Henningsen v. Bloomfield Motors, Inc. (1960): Promoting Product Safety by Protecting Consumers of Defective Goods
Jay M. Feinman
Rutgers University School of Law, Camden
Rutgers, The State University of New Jersey - School of Law-Camden
November 5, 2013
Paul L. Tractenberg ed., Courting Justice: 10 New Jersey Cases That Shook the Nation (Rutgers University Press, 2013)
Safety recalls, child-safe toys, and other consumer safety protections are taken for granted today, but there was a time not so long ago when everyday products were dangerous and consumers who were injured by cars, toys, or other products faced a difficult road to recover compensation from manufacturers. About fifty years ago all of this changed, drastically and in a short period of time. The catalyst for this dramatic change was an unlikely source — a woman from Keansburg, New Jersey, who was injured when her new Plymouth sedan suddenly veered into a brick wall. When she initially sued the dealer who had sold her the car and Chrysler, the manufacturer, the state of the law posed roadblocks to her recovery. The New Jersey Supreme Court recognized that change was needed and issued an opinion — Henningsen v. Bloomfield Motors, Inc. — that quickly would change the world of products liability and consumer protection.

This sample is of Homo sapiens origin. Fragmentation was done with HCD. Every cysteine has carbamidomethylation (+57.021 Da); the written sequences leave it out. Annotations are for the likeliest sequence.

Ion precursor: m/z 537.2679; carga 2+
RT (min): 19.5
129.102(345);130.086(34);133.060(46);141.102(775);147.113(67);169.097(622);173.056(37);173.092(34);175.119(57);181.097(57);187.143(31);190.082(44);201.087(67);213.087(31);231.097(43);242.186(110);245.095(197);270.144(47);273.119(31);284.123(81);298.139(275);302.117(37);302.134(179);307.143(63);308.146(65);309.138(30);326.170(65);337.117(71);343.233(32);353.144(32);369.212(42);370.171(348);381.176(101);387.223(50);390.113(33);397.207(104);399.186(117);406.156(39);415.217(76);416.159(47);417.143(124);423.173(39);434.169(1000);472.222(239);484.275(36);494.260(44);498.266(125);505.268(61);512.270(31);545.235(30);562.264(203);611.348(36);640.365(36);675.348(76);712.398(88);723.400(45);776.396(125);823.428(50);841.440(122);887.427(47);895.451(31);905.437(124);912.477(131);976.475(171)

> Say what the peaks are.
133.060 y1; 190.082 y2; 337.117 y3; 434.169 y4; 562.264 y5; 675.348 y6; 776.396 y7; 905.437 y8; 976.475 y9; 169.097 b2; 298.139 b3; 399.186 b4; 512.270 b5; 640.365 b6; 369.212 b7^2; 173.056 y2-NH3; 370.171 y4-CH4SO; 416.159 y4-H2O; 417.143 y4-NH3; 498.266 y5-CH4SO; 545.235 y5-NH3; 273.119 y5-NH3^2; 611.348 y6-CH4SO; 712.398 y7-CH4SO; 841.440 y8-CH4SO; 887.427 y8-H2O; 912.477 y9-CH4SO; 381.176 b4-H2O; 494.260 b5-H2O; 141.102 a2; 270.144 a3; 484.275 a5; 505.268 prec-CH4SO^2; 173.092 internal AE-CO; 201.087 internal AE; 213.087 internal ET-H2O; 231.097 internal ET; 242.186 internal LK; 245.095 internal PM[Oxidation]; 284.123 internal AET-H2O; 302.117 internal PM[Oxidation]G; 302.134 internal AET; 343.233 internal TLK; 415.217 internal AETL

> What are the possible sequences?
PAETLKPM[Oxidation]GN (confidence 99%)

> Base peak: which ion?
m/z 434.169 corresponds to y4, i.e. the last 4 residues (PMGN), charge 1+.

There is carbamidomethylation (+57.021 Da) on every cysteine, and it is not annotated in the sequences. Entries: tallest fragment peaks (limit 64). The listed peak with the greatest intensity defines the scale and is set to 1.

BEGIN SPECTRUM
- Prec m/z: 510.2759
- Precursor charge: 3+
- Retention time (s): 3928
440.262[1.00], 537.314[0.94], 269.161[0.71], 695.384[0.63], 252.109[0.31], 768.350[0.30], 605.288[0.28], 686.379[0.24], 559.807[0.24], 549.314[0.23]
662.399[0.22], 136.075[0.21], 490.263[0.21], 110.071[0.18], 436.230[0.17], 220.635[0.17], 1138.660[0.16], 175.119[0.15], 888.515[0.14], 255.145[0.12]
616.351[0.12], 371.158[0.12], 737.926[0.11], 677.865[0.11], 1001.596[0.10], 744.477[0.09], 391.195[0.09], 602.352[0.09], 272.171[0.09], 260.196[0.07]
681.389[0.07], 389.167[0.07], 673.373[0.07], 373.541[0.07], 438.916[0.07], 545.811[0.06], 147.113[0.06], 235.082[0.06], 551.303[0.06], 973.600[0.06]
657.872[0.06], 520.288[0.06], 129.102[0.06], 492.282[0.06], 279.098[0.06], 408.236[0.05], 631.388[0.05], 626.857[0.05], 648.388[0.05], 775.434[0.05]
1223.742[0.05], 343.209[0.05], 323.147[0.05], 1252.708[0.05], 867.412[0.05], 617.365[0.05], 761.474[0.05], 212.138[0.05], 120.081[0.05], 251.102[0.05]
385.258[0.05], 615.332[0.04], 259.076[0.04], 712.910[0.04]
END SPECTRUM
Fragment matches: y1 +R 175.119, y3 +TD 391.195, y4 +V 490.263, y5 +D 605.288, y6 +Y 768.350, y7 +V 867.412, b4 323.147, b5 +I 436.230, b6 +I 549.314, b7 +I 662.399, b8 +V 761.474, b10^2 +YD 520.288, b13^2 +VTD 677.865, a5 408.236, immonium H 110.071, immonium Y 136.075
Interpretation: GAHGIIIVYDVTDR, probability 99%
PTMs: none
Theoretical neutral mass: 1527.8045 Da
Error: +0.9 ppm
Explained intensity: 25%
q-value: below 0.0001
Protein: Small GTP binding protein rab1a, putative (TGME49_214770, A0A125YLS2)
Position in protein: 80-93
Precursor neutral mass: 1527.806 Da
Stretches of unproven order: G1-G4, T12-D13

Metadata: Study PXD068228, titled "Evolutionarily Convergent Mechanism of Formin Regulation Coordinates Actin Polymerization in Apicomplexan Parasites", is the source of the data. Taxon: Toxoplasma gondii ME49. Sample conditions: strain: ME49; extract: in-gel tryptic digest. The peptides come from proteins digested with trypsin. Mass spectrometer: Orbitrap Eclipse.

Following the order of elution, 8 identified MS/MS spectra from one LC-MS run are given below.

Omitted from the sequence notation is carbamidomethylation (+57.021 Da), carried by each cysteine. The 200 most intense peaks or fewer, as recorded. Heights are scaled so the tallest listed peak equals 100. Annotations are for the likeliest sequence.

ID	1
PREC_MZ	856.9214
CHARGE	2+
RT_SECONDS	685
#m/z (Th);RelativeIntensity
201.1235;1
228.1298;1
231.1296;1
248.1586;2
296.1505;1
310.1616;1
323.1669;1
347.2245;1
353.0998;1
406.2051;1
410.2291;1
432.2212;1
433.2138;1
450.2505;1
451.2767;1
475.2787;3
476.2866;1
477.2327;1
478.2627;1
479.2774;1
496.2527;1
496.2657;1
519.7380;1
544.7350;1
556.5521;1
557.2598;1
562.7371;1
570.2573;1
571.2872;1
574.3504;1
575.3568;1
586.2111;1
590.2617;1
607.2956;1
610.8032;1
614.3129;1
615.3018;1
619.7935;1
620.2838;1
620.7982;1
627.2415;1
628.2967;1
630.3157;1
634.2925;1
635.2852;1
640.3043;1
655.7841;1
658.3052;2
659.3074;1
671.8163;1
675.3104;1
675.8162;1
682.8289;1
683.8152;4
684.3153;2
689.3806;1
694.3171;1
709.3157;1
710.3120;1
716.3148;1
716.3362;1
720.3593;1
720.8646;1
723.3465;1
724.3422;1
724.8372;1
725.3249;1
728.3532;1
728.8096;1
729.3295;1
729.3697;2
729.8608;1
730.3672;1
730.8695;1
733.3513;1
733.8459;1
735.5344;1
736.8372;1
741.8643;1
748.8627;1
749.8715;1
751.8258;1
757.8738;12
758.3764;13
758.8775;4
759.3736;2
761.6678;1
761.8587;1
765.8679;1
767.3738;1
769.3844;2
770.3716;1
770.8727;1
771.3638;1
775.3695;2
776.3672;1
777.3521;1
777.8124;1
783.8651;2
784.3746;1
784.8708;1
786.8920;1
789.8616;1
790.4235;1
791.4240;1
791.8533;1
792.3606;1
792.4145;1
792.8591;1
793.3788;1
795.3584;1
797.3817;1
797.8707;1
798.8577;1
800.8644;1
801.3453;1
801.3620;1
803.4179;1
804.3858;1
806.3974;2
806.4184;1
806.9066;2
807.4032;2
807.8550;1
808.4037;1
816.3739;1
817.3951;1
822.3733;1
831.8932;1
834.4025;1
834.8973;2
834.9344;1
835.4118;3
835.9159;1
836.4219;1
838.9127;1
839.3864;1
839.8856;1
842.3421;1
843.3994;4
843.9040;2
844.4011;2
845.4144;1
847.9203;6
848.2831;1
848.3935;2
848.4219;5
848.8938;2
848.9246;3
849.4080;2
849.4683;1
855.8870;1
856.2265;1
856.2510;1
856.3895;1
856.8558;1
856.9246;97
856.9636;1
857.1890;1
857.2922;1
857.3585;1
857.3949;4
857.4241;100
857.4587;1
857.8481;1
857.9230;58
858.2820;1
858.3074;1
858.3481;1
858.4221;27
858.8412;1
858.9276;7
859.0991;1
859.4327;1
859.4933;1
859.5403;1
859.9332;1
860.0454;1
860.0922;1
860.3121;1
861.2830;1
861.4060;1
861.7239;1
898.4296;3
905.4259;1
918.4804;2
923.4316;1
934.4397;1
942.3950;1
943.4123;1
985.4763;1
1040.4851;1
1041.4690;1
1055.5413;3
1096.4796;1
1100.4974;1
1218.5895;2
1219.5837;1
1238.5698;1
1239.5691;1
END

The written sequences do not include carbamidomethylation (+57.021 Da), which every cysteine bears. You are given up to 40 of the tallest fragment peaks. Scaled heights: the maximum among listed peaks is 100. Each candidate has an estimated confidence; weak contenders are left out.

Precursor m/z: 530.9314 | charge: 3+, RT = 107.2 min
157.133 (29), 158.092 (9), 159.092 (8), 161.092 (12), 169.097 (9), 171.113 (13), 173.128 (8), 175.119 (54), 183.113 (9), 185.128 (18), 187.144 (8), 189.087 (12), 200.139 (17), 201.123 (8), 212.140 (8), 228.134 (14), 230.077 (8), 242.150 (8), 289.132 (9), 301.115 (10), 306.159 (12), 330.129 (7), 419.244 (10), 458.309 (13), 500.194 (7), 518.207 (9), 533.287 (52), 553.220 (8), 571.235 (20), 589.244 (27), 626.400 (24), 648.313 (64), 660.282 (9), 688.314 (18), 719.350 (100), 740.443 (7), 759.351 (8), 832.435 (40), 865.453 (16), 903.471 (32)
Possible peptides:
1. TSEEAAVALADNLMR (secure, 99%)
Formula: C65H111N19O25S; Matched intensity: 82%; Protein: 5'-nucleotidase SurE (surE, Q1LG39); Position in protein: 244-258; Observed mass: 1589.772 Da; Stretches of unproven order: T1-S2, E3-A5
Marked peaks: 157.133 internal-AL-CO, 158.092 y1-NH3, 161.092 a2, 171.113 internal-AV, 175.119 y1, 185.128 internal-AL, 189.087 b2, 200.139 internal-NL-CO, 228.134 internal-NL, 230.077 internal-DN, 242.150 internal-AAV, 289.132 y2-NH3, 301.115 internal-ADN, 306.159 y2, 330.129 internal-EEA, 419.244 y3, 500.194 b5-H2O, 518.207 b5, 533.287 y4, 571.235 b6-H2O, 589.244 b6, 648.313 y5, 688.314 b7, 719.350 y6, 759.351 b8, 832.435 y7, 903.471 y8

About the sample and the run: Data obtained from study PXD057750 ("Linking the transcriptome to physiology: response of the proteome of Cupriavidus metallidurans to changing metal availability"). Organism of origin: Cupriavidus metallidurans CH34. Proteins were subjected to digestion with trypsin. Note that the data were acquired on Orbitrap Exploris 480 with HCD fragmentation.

This article, a chapter from Paul L. Tractenberg ed.," Courting Justice: 10 New Jersey Cases That Shook the Nation" (Rutgers University Press, 2013), tells the story of the facts that gave rise to Henningsen, the arguments in the courts, and the case’s role in the development of products.
Number of Pages in PDF File: 26
Keywords: Henningsen, products liability, tort law, New Jersey
JEL Classification: K13, K41, N42Accepted Paper Series
Date posted: January 6, 2014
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